Tesla says California's Autopilot action violates its free speech rights


Money and Lawyers

Many of the comments ascribe these things to Musk, but I suggest that he merely gives high level instructions to his legal team to take these various things to court, or sue the bastards or whatever.

It turns out that there are lawyers out there that will park whatever ethics they might have... for money. Perhaps lots of money. But these lawsuits take time to put together and follow through and these are the people making up spurious arguments, trying to find loopholes, writing biased user agreements and so on because money.

One would think that a proper lawyer would have ethics of some sort, but reality suggests not always.

HP TV ads claim its printers are 'made to be less hated'


When good companies go bad

Remember HP, founded in a garage, made cool stuff. Reverse Polish notation. Other things back when. Ah the days.

The last 3 HP things I've interacted with have been steaming piles of sh*te. HP are on my 'never' list.


California commission says Cruise withheld data about parking atop of a pedestrian


Re: In fairness

As I commented on a previous article on this incident the car wouldn't be listening for the person under it screaming "STOP!!!!!!!" and "OWWWW!!!!!", nor would it be able to hear bystanders screaming at it and hitting it and banging on the windscreen etc.

That is one of the many problems self driving cars have.

Microsoft confirms Smart App issue renaming everyone's printers to HP


In a way it simplifies things

Having had an hp printer that worked perfectly well with 3rd party cartridges and then didn't I swore I'd never buy another hp thing again. Which matches my policy of never giving microsoft money. In which case I can just sit here finding this funny. Sorry to the rest of you that aren't able to make that choice.

*companies what can't do simple things properly don't get upper case. Its the rules.

UK's cookie crumble: Data watchdog serves up tougher recipe for consent banners


Re: 30 days to get compliant with tracking rules or face enforcement action

Hey, that's a Strongly Worded Letter, if you don't mind. And if that doesn't work, the threat of a Very Strongly Worded Letter.

Watchdog bites back against blockage of $9M fine on US selfie-scraper Clearview AI


Re: Gah!

I came here to note the $ in the headline for a UK article, which the 'mericanisation of the reg is getting silly.

But I still find the reg is far less click baity than most things, even the tax funded BBC which has become unreadable for the click bait headlines... so much for 'public service, publicly funded journalism' there.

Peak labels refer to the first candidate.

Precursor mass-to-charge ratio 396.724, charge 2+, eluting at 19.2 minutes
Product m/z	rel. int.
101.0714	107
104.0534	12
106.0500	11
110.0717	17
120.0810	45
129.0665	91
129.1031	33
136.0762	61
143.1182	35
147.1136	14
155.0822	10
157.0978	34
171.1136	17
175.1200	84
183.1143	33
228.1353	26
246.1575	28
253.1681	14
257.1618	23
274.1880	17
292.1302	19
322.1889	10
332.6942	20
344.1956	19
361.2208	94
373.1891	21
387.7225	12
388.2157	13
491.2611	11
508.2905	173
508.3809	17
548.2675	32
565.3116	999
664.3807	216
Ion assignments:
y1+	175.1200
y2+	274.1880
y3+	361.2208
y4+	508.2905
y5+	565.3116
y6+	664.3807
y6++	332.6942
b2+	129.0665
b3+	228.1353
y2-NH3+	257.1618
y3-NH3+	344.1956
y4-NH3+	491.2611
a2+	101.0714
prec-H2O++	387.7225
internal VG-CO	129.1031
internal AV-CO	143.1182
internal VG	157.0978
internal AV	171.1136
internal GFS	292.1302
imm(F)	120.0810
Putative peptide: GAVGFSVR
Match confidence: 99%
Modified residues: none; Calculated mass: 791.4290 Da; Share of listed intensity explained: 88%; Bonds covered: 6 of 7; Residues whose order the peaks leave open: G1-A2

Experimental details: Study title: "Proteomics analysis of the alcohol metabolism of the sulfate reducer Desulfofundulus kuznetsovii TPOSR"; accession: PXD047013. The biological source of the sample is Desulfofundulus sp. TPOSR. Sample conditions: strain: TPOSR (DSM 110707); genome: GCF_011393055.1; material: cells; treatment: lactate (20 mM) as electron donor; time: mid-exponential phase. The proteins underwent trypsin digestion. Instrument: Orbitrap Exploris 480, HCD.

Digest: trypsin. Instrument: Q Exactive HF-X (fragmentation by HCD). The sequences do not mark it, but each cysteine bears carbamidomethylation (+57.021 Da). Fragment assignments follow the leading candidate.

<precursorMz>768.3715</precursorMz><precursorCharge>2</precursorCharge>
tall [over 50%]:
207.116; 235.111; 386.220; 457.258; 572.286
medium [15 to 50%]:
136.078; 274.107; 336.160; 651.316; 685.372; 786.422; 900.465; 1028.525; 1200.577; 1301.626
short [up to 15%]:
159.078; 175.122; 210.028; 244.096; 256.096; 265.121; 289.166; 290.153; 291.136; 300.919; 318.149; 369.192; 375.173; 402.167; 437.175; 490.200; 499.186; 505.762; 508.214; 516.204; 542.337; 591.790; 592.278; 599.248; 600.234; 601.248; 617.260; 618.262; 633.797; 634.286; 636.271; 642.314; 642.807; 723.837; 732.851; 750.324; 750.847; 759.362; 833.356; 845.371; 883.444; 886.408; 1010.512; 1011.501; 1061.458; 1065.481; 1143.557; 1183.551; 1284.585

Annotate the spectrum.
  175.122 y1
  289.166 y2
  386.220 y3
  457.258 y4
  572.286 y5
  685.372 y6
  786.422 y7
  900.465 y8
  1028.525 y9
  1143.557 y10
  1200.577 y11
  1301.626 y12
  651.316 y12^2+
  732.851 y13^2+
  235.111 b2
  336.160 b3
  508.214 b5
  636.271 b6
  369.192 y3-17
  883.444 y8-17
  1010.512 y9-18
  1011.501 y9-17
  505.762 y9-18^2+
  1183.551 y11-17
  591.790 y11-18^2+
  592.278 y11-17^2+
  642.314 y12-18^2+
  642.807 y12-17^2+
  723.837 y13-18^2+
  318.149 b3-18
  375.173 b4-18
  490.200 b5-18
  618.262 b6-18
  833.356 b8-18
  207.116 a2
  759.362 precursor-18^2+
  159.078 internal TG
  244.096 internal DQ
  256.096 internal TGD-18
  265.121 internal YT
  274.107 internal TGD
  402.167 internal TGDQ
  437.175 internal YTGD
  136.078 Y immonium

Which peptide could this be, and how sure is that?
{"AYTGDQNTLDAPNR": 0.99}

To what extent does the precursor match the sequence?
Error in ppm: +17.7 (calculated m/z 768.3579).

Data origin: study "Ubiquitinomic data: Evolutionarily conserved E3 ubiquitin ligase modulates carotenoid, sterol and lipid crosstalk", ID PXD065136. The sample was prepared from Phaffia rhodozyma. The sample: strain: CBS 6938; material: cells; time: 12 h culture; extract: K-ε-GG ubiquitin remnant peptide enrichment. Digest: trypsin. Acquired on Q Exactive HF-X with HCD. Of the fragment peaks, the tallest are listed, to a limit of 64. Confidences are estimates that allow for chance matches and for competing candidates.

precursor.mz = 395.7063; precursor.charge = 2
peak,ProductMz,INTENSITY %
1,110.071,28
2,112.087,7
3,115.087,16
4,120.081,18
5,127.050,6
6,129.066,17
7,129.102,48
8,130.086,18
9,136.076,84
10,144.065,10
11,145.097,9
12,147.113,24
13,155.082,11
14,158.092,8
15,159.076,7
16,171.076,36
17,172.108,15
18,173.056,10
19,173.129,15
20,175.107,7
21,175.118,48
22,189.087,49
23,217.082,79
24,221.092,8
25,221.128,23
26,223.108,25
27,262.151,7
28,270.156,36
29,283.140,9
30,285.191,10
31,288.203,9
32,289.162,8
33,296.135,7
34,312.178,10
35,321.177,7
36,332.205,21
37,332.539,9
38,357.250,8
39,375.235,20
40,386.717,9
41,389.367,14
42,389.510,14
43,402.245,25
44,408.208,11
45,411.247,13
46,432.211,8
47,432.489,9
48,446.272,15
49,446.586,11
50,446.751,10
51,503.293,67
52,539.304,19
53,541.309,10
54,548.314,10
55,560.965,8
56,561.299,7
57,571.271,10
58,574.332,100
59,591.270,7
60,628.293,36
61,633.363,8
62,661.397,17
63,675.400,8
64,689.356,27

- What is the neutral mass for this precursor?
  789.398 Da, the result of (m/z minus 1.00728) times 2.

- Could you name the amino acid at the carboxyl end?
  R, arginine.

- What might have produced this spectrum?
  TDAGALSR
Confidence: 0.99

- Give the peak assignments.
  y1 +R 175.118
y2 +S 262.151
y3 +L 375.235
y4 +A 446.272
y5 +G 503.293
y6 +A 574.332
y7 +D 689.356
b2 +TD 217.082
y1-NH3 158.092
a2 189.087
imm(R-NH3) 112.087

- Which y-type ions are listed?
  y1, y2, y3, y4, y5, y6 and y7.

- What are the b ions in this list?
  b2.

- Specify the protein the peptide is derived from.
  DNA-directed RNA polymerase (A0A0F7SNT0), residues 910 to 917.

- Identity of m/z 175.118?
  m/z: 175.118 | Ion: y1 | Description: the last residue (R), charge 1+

Cruise parks entire US fleet over safety fears


How to detect there's someone underneath? Listen for screaming!

So they might be checking that the applied torque matches movement including wheel slip, which would work sometimes perhaps.

But what would a human do? Listen for screaming from under the car or from bystanders. Are they doing that?

There are too many edge cases for AVs to be safe in the real world. As the other commenters note, they need to be separated.

Tesla swerves liability in Autopilot death lawsuit


Re: What about other road users?

Umm, but what about the other other road users that are much more vulnerable? Cyclists, pedestrians and such.

The newish rules of the UK road that prioritise them in a sensible order can't be managed by any self driving car conceived.

Meta's ad-free scheme dares you to buy your privacy back, one euro at a time


A good idea in principle*

I actually think this is a good idea. In that it is not unreasonable for a company providing a service to profit from it, either by ads or subscription fee. I suggested twitter go that way years ago, but that's another story.

But... I wouldn't trust facebook to actually do it. And I would fully expect that when they are caught 'a rogue engineer' or 'a coding error' happened, that meant the user's data would have been 'unintentionally' collected.

*if implemented ethically

UK to crack down on imported Chinese optical fiber cables


An interesting place just east of Harlow

Meanwhile, the place where they invented this stuff (Nobel prize winners etc) is now an office park on the east side of Harlow, Essex.

See https://en.wikipedia.org/wiki/Standard_Telecommunication_Laboratories and Kaopark Harlow -https://www.google.co.uk/maps/place/Kao+Park/@51.770534,0.1258598,17z/

Red light for robotaxis as California suspends Cruise's license to self-drive


Its those meddling edge cases

Those meddling edge cases! Damn them! Damn them all to hell! (Picture Charlton Heston and Scooby .gif)

And yes, pedestrians under the wheels are 'edge cases'. Mere details to be sorted in a future release. Practically trivial.

iFixit pries open Google Pixel 8 Pro with clamps and picks


7 years of support is it?

Promises of long term support from Google are like pigs and wings, politician's commitments, or 'Google protects your privacy'. Google is famous for killing off products with no notice and no sensible plan, even for people that just bought.

Ha ha ha ha! ROFL! LMFAO! All those.

Are they escrowing things to show commitment? Putting money where their mouth is? (Maybe they are, but I haven't seen so)

Google promises Germany to creep on users less after market power probe


17th time's the charm, then?

Promises made, regulations implemented, excuses ready, loopholes found, meaningless fines levied, data flows as before ... the cycle continues.